With Vietnam’s household plastic goods market flooded with made-in-China products, the domestic industry is now trying to gain back home ground in recent years--although to reach new heights, local firms will have to make more improvements on their products.
|High-quality plastic products of Dai Dong Tien Plastic Company attract many consumers. (Photo: SGGP)|
In the last ten years, Vietnam’s plastic manufacturing industry has developed rapidly, with an average growth of 15-20 percent.
There are many kinds of plastic products, such as for packaging, household goods, construction and industrial plastic--but it is the household plastic goods sector that needs developing because of a constant and rising demand.
Earlier, the country’s plastic industry mainly focused on producing goods for packaging, which is why the void was filled by made-in-China plastic products and which still holds majority of the market share.
However, the new belief that Chinese plastic products are unsafe has dragged down sales of Chinese products in the last few years. Seeing this as a golden opportunity, Vietnamese plastic companies have begun advertising and improving their product designs to draw consumers back to domestic-made products.
Currently, at big supermarkets like Co.opMart, Big C, and Metro, plastic products made by Dai Dong Tien, Long Thanh, and Duy Tan companies are holding more shelf space than imported plastic products.
According to a representative of Co.opMart, Vietnamese plastic products account for 90 percent of the total stock of plastic products at Co.opMart and are preferred by most consumers. Vietnamese plastic companies have gained in competitiveness as they have been improving designs and endurance of their products and do not sell recycled plastic products for safety reasons. Besides, they have also built new development strategies and offer their products at very reasonable rates.
Starting as a small cooperative with obsolete equipment, Song Long Plastic Company mortgaged its workshop to get the money for modern machinery and equipment. It restructured its manufacturing and did research to produce several products that were suitable for consumers.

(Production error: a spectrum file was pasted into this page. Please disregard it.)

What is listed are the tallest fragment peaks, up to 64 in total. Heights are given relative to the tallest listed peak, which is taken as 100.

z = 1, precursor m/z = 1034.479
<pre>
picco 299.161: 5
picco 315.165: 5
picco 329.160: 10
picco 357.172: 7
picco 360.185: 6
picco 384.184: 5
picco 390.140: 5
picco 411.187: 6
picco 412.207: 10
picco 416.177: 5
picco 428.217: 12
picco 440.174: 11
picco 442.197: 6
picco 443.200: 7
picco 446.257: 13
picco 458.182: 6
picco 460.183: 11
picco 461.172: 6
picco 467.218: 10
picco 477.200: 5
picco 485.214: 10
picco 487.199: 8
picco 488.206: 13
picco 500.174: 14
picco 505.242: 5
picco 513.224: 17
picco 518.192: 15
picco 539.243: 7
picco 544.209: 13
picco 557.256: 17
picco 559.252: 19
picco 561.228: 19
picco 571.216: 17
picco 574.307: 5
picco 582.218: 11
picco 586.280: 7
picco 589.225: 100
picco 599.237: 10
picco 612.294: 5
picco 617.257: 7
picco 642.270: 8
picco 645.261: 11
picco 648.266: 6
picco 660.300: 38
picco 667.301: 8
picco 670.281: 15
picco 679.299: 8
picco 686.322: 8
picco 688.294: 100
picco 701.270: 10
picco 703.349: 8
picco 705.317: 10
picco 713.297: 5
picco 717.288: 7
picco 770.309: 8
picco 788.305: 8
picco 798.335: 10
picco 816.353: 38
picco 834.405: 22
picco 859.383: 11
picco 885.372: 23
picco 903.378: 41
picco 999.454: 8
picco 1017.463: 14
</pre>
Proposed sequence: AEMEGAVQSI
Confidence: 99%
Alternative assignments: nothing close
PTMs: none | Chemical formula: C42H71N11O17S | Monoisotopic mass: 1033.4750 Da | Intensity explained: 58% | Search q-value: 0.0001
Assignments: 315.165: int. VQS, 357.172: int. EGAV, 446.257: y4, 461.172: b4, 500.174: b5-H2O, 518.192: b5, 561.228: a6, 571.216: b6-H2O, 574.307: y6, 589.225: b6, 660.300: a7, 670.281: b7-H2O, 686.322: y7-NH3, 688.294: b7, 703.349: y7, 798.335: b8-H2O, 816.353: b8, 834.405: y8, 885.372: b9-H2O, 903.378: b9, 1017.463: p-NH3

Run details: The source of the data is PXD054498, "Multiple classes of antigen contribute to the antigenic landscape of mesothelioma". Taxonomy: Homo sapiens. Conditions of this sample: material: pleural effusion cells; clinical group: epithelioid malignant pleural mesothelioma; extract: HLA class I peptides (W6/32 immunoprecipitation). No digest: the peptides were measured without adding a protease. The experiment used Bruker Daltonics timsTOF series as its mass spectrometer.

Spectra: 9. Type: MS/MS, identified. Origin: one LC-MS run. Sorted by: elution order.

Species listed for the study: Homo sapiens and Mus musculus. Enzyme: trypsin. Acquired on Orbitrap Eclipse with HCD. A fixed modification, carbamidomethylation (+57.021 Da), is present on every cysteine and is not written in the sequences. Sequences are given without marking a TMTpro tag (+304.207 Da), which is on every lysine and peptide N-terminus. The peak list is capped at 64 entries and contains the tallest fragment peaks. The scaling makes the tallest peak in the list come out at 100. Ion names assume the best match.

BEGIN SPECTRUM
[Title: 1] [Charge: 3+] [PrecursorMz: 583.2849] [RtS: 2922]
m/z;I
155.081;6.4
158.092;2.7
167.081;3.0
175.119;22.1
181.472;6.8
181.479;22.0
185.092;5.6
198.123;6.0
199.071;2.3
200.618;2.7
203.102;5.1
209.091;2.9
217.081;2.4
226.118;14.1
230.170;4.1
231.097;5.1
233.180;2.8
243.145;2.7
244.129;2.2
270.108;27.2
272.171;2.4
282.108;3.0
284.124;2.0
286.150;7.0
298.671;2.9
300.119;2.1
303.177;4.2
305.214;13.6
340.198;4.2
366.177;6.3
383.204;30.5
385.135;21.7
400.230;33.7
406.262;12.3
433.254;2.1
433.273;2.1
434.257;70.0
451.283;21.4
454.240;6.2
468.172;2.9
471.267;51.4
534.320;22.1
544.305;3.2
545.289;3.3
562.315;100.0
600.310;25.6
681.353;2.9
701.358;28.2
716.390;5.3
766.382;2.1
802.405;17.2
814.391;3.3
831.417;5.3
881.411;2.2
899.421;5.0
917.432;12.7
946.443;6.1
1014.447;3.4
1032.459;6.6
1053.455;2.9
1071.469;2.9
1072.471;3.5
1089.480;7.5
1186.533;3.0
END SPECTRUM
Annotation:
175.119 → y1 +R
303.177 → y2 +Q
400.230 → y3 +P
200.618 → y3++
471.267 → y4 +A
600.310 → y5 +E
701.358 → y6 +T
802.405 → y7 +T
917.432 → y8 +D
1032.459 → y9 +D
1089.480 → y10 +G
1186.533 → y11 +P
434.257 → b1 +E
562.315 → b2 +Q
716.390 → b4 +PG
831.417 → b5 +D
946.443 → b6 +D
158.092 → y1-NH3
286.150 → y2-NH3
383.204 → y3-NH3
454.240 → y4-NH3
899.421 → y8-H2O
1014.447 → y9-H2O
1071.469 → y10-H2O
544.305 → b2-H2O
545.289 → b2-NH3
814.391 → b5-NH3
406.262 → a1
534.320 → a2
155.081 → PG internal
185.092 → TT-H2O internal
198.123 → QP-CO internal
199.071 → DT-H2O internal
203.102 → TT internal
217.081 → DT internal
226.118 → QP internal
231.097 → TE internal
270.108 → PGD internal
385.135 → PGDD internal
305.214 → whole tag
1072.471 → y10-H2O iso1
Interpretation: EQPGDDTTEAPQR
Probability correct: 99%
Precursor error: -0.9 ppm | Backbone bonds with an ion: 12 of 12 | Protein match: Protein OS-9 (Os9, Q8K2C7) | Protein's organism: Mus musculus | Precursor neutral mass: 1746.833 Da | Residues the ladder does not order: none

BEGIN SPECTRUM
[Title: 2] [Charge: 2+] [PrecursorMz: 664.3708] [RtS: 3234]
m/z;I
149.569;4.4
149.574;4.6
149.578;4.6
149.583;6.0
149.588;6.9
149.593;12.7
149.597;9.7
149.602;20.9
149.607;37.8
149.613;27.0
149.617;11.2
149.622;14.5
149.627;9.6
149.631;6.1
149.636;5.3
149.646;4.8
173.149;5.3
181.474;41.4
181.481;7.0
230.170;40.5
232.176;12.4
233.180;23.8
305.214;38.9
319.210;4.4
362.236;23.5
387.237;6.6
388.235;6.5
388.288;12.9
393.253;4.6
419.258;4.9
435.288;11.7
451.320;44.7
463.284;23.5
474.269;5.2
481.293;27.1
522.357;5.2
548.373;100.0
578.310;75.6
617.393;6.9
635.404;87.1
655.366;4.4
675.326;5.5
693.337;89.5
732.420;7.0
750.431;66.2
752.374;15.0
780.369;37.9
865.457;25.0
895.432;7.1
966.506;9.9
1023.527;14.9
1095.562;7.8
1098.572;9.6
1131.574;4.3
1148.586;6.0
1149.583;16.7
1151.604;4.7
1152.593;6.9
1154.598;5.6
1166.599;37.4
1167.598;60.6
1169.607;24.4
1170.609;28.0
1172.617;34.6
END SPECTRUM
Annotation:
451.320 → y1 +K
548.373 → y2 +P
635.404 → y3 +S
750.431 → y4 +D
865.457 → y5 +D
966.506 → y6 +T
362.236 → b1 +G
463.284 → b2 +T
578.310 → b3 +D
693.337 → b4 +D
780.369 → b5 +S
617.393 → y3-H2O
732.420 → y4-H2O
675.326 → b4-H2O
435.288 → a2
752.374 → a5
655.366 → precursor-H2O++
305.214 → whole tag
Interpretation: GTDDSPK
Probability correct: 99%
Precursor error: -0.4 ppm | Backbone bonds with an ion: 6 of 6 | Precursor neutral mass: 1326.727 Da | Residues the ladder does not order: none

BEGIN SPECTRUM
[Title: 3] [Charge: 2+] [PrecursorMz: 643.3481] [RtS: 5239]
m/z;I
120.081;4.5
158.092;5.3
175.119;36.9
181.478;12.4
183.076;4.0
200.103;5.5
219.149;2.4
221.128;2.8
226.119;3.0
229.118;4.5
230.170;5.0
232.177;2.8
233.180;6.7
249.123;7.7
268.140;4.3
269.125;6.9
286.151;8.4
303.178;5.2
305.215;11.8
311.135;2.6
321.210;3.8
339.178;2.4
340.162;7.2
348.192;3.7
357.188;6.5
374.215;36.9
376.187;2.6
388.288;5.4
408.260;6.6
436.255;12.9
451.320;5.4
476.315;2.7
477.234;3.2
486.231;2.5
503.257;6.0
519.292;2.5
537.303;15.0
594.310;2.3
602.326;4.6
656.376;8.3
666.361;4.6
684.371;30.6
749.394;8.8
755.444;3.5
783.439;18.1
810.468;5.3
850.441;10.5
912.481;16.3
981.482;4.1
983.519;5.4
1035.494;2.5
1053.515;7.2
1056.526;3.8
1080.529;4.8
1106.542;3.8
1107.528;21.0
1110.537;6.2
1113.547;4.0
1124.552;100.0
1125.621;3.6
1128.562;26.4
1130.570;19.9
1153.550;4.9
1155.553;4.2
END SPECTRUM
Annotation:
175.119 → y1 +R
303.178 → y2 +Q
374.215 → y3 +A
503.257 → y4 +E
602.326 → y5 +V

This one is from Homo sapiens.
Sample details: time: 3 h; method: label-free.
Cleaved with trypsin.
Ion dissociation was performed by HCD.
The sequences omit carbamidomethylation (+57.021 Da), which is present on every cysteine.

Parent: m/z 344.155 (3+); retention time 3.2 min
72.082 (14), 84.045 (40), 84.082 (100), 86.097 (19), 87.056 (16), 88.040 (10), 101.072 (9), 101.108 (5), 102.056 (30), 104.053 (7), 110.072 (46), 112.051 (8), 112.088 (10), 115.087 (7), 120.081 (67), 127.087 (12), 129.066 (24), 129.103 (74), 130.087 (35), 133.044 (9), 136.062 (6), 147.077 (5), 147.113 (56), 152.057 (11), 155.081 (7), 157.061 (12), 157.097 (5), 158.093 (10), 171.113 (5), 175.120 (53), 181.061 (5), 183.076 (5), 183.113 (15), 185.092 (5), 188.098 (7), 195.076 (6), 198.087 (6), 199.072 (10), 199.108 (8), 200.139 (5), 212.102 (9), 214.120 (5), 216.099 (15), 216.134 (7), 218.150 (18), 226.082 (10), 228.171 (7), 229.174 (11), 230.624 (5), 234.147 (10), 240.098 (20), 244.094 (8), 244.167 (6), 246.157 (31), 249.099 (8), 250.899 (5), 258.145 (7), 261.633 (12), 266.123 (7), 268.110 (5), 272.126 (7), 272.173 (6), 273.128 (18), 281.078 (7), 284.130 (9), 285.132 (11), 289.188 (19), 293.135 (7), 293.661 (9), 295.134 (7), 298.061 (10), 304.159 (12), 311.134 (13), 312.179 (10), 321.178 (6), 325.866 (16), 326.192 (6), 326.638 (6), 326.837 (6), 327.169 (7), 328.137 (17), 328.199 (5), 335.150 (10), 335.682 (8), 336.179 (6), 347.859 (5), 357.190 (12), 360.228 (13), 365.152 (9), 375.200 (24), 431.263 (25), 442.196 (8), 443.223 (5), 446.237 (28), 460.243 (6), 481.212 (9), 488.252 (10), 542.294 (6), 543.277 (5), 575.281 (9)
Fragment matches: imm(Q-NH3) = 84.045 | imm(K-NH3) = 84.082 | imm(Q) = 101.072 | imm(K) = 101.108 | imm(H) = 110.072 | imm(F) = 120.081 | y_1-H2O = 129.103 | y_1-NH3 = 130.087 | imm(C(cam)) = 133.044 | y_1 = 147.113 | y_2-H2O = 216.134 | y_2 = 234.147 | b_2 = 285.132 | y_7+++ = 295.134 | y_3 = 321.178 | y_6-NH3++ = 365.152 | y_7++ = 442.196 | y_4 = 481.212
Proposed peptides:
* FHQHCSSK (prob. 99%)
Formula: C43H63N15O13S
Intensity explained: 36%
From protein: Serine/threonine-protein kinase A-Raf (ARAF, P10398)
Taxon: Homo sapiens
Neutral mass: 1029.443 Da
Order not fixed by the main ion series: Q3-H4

Presently, there are more than 500 products under Song Long trademark which have been registered for trademark protection in Vietnam, China, and Laos. In order to expand their distribution network, the company employed around 55 general agents across the country.
Trinh Chi Cuong, CEO of Dai Dong Tien Plastic Company, said that his company established a distribution network of more than 700 stores nationwide and entered big supermarkets like Big C, Maximark, Co.opMart, and Vinatexmart to gain market share. In 2009, the company promoted advertising, improved its operations, and rebuilt its trade network. It is forecast that growth of the company will be at 40 percent with revenues touching around VND1.4 trillion.
Although they have succeeded in winning consumer confidence, made-in-Vietnam household plastic products have just broken into the common market segment while the high-class segment is being held by foreign trademarks.
At supermarkets and trade centers, various products which consumers currently have high demand for, such as food storage containers, and handy water bottles, are under Lock&Lock trademark. Despite higher prices, consumers with above average income prefer Lock&Lock products because of their light weight and modern and spectacular design. Lock&Lock now has 19 stores in Vietnam and is also promoting sales on television.
In 2010, Dai Dong Tien presented their first high quality food container Sina, which applied anti-bacteria technology nano-silver to provide longer freshness for foods. However, due to a shortage of capital, the company was not able to develop this product line. Up to now, most Vietnamese plastic companies are merely able to produce household plastic products, such as tables, chairs, buckets, and baskets. They have neither advertising strategy for each product line nor any plan to develop high-end products to compete with foreign-made plastic products.
On the occasion of its debut in Vietnam, Martin Skryja, representative of Elmich Group--a multinational group specializing in producing and trading high-end household products--said that Vietnamese plastic companies have not invested in production of high-class plastic products yet not because they do not have enough resources but because they underestimate demand for high-end products. Meanwhile, many foreign household producers have chosen Vietnam as their potential market for high-class plastic products.
According to distributors, the demand for high-quality household plastic products has increased in Vietnam and will rise by about 5 percent annually in the next few years. In order to avail this potential market, local firms must confidently invest in market research, machinery upgrade, strengthen creative ability, as well as foster advertising and distribution.